The archive of files stolen by Edward Snowden from the NSA is about to be released, Glen Greenwald, founder of The Intercept.
Greenwald is the one of the first journalists to have interviewed Snowden after he decided to reveal of all the NSA’s secret operations.
The data that Snowden passed to Greenwald and other journalists was so vast and wide-ranging that even today, years later, the reporter and his colleagues from The Intercept haven’t managed to analyze it in its totality, let alone publish online.
Greenwald, The Intercept can’t sift through the data fast enough
The initial plan was to keep the leaked data private and have trained reporters look at it, analyze it, verify it, and then write stories about their findings for an online newspaper specifically created for this purpose, called The Intercept.
Twenty-six months after launch, Greenwald and his fellows are still publishing stories from Snowden’s data dump. But they’re not planning to keep doing this forever.
After the International Consortium of Investigative Journalists (ICIJ)online last week and was greeted with positive feedback, Greenwald has decided that it’s time to do the same.
The journalist announced today that The Intercept will be publishing a large part of the Snowden files called SIDtoday, an NSA internal newsletter. SID stands for Signals Intelligence Directorate.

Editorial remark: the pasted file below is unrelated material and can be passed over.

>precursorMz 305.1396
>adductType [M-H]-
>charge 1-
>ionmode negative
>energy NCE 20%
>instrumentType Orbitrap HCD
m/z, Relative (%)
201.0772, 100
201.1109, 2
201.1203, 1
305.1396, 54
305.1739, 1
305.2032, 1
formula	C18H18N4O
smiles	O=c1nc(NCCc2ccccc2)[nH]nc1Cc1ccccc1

First Snowden files dump includes the SIDtoday NSA newsletter
“The Intercept’s first SIDtoday release comprises 166 articles, including all articles published between March 31, 2003, when SIDtoday began, and June 30, 2003, plus installments of all article series begun during this period through the end of the year,” The Intercept announced today.
The goal is to have as many eyes looking at the data as possible, and hurry up the process of uncovering all of the NSA shady, questionable, and sometimes illegal operations.
Interested users can get their hands on some of the data. Greenwald also announced that this is only the first batch and that they’ll release more of the Snowden files in the upcoming future.
In the past, Greenwald also allowed other news outlets to sift through the Snowden data, but only selected media agencies such as The New York Times, The Washington Post, ProPublica and the Guardian.